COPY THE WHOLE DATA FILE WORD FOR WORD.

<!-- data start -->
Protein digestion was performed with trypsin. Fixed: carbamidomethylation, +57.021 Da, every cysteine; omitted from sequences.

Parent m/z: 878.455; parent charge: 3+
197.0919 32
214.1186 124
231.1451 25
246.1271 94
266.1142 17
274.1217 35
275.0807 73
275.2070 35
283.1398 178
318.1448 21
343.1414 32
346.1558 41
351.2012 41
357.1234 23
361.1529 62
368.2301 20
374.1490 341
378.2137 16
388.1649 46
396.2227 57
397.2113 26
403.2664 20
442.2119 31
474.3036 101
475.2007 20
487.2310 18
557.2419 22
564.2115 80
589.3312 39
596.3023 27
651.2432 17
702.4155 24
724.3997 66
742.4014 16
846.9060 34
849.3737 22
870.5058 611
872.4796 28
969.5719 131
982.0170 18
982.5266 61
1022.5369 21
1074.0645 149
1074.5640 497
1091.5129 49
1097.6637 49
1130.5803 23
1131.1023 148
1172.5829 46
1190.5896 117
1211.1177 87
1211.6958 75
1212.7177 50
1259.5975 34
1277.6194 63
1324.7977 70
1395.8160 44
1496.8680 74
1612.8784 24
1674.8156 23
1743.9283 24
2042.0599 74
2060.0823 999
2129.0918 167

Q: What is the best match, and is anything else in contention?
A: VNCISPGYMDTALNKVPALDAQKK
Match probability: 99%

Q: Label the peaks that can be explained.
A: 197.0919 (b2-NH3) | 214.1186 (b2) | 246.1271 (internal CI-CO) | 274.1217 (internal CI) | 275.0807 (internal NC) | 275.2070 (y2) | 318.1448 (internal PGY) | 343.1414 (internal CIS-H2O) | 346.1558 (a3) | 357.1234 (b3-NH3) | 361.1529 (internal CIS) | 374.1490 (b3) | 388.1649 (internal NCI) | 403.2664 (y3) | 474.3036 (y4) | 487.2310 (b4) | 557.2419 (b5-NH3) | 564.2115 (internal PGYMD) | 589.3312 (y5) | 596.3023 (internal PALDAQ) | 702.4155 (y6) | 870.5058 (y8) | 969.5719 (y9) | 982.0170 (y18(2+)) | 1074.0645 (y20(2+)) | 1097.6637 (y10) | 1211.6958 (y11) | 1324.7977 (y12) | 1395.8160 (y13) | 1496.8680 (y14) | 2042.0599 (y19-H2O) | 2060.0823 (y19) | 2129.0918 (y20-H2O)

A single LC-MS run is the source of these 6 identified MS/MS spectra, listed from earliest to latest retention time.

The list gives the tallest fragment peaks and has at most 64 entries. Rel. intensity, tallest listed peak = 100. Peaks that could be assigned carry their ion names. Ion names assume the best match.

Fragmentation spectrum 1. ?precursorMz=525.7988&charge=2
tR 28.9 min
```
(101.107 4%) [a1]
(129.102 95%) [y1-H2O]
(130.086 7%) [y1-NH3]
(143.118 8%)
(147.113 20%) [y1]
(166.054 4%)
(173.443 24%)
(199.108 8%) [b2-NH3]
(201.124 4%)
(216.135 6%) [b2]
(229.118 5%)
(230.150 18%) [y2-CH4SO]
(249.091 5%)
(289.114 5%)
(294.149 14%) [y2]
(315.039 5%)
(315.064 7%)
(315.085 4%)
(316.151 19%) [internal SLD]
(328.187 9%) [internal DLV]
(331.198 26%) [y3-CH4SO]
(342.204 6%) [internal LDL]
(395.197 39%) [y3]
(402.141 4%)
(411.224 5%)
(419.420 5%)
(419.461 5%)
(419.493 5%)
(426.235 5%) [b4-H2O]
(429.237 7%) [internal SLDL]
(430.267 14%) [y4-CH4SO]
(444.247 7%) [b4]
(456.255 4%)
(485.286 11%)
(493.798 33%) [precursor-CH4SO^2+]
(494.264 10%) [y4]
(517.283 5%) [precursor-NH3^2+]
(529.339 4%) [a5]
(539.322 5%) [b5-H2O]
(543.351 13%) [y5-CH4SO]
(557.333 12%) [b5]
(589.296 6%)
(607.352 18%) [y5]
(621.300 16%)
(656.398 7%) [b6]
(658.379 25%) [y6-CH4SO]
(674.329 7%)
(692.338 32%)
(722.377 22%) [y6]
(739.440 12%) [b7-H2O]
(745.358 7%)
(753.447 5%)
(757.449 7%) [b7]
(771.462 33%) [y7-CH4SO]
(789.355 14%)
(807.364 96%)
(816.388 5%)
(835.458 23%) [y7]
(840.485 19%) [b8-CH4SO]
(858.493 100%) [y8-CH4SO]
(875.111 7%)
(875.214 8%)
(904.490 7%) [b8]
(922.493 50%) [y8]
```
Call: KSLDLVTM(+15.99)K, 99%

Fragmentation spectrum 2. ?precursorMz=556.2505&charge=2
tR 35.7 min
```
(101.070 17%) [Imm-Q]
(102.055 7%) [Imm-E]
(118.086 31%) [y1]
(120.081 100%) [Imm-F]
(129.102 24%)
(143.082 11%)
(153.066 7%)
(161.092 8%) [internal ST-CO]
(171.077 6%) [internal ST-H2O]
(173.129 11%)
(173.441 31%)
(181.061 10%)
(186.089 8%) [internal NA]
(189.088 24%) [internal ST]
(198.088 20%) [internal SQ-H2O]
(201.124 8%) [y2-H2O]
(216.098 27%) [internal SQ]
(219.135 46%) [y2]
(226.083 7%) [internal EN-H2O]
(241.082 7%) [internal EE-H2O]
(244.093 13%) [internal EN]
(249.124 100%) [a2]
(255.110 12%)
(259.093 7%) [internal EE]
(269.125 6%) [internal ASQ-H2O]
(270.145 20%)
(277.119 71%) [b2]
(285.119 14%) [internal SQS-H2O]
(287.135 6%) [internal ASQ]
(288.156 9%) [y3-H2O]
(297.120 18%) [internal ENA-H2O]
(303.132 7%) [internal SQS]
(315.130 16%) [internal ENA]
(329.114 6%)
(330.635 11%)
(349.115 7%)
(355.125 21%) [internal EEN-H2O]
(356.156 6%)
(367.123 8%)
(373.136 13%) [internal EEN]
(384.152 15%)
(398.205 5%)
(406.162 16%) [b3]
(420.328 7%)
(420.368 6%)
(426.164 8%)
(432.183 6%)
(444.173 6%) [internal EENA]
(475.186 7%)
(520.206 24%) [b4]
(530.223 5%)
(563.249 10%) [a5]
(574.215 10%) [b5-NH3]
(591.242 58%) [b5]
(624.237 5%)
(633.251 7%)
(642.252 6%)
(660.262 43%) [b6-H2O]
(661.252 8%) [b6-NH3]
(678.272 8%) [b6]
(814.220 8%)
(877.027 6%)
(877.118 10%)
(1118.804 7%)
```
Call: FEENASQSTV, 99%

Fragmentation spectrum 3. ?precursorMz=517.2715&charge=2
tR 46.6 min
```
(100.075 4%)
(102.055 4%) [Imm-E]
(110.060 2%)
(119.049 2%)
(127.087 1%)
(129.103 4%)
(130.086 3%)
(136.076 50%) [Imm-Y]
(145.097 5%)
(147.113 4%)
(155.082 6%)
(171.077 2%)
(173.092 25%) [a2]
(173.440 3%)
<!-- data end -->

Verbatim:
Protein digestion was performed with trypsin. Fixed: carbamidomethylation, +57.021 Da, every cysteine; omitted from sequences.

Parent m/z: 878.455; parent charge: 3+
197.0919 32
214.1186 124
231.1451 25
246.1271 94
266.1142 17
274.1217 35
275.0807 73
275.2070 35
283.1398 178
318.1448 21
343.1414 32
346.1558 41
351.2012 41
357.1234 23
361.1529 62
368.2301 20
374.1490 341
378.2137 16
388.1649 46
396.2227 57
397.2113 26
403.2664 20
442.2119 31
474.3036 101
475.2007 20
487.2310 18
557.2419 22
564.2115 80
589.3312 39
596.3023 27
651.2432 17
702.4155 24
724.3997 66
742.4014 16
846.9060 34
849.3737 22
870.5058 611
872.4796 28
969.5719 131
982.0170 18
982.5266 61
1022.5369 21
1074.0645 149
1074.5640 497
1091.5129 49
1097.6637 49
1130.5803 23
1131.1023 148
1172.5829 46
1190.5896 117
1211.1177 87
1211.6958 75
1212.7177 50
1259.5975 34
1277.6194 63
1324.7977 70
1395.8160 44
1496.8680 74
1612.8784 24
1674.8156 23
1743.9283 24
2042.0599 74
2060.0823 999
2129.0918 167

Q: What is the best match, and is anything else in contention?
A: VNCISPGYMDTALNKVPALDAQKK
Match probability: 99%

Q: Label the peaks that can be explained.
A: 197.0919 (b2-NH3) | 214.1186 (b2) | 246.1271 (internal CI-CO) | 274.1217 (internal CI) | 275.0807 (internal NC) | 275.2070 (y2) | 318.1448 (internal PGY) | 343.1414 (internal CIS-H2O) | 346.1558 (a3) | 357.1234 (b3-NH3) | 361.1529 (internal CIS) | 374.1490 (b3) | 388.1649 (internal NCI) | 403.2664 (y3) | 474.3036 (y4) | 487.2310 (b4) | 557.2419 (b5-NH3) | 564.2115 (internal PGYMD) | 589.3312 (y5) | 596.3023 (internal PALDAQ) | 702.4155 (y6) | 870.5058 (y8) | 969.5719 (y9) | 982.0170 (y18(2+)) | 1074.0645 (y20(2+)) | 1097.6637 (y10) | 1211.6958 (y11) | 1324.7977 (y12) | 1395.8160 (y13) | 1496.8680 (y14) | 2042.0599 (y19-H2O) | 2060.0823 (y19) | 2129.0918 (y20-H2O)

A single LC-MS run is the source of these 6 identified MS/MS spectra, listed from earliest to latest retention time.

The list gives the tallest fragment peaks and has at most 64 entries. Rel. intensity, tallest listed peak = 100. Peaks that could be assigned carry their ion names. Ion names assume the best match.

Fragmentation spectrum 1. ?precursorMz=525.7988&charge=2
tR 28.9 min
```
(101.107 4%) [a1]
(129.102 95%) [y1-H2O]
(130.086 7%) [y1-NH3]
(143.118 8%)
(147.113 20%) [y1]
(166.054 4%)
(173.443 24%)
(199.108 8%) [b2-NH3]
(201.124 4%)
(216.135 6%) [b2]
(229.118 5%)
(230.150 18%) [y2-CH4SO]
(249.091 5%)
(289.114 5%)
(294.149 14%) [y2]
(315.039 5%)
(315.064 7%)
(315.085 4%)
(316.151 19%) [internal SLD]
(328.187 9%) [internal DLV]
(331.198 26%) [y3-CH4SO]
(342.204 6%) [internal LDL]
(395.197 39%) [y3]
(402.141 4%)
(411.224 5%)
(419.420 5%)
(419.461 5%)
(419.493 5%)
(426.235 5%) [b4-H2O]
(429.237 7%) [internal SLDL]
(430.267 14%) [y4-CH4SO]
(444.247 7%) [b4]
(456.255 4%)
(485.286 11%)
(493.798 33%) [precursor-CH4SO^2+]
(494.264 10%) [y4]
(517.283 5%) [precursor-NH3^2+]
(529.339 4%) [a5]
(539.322 5%) [b5-H2O]
(543.351 13%) [y5-CH4SO]
(557.333 12%) [b5]
(589.296 6%)
(607.352 18%) [y5]
(621.300 16%)
(656.398 7%) [b6]
(658.379 25%) [y6-CH4SO]
(674.329 7%)
(692.338 32%)
(722.377 22%) [y6]
(739.440 12%) [b7-H2O]
(745.358 7%)
(753.447 5%)
(757.449 7%) [b7]
(771.462 33%) [y7-CH4SO]
(789.355 14%)
(807.364 96%)
(816.388 5%)
(835.458 23%) [y7]
(840.485 19%) [b8-CH4SO]
(858.493 100%) [y8-CH4SO]
(875.111 7%)
(875.214 8%)
(904.490 7%) [b8]
(922.493 50%) [y8]
```
Call: KSLDLVTM(+15.99)K, 99%

Fragmentation spectrum 2. ?precursorMz=556.2505&charge=2
tR 35.7 min
```
(101.070 17%) [Imm-Q]
(102.055 7%) [Imm-E]
(118.086 31%) [y1]
(120.081 100%) [Imm-F]
(129.102 24%)
(143.082 11%)
(153.066 7%)
(161.092 8%) [internal ST-CO]
(171.077 6%) [internal ST-H2O]
(173.129 11%)
(173.441 31%)
(181.061 10%)
(186.089 8%) [internal NA]
(189.088 24%) [internal ST]
(198.088 20%) [internal SQ-H2O]
(201.124 8%) [y2-H2O]
(216.098 27%) [internal SQ]
(219.135 46%) [y2]
(226.083 7%) [internal EN-H2O]
(241.082 7%) [internal EE-H2O]
(244.093 13%) [internal EN]
(249.124 100%) [a2]
(255.110 12%)
(259.093 7%) [internal EE]
(269.125 6%) [internal ASQ-H2O]
(270.145 20%)
(277.119 71%) [b2]
(285.119 14%) [internal SQS-H2O]
(287.135 6%) [internal ASQ]
(288.156 9%) [y3-H2O]
(297.120 18%) [internal ENA-H2O]
(303.132 7%) [internal SQS]
(315.130 16%) [internal ENA]
(329.114 6%)
(330.635 11%)
(349.115 7%)
(355.125 21%) [internal EEN-H2O]
(356.156 6%)
(367.123 8%)
(373.136 13%) [internal EEN]
(384.152 15%)
(398.205 5%)
(406.162 16%) [b3]
(420.328 7%)
(420.368 6%)
(426.164 8%)
(432.183 6%)
(444.173 6%) [internal EENA]
(475.186 7%)
(520.206 24%) [b4]
(530.223 5%)
(563.249 10%) [a5]
(574.215 10%) [b5-NH3]
(591.242 58%) [b5]
(624.237 5%)
(633.251 7%)
(642.252 6%)
(660.262 43%) [b6-H2O]
(661.252 8%) [b6-NH3]
(678.272 8%) [b6]
(814.220 8%)
(877.027 6%)
(877.118 10%)
(1118.804 7%)
```
Call: FEENASQSTV, 99%

Fragmentation spectrum 3. ?precursorMz=517.2715&charge=2
tR 46.6 min
```
(100.075 4%)
(102.055 4%) [Imm-E]
(110.060 2%)
(119.049 2%)
(127.087 1%)
(129.103 4%)
(130.086 3%)
(136.076 50%) [Imm-Y]
(145.097 5%)
(147.113 4%)
(155.082 6%)
(171.077 2%)
(173.092 25%) [a2]
(173.440 3%)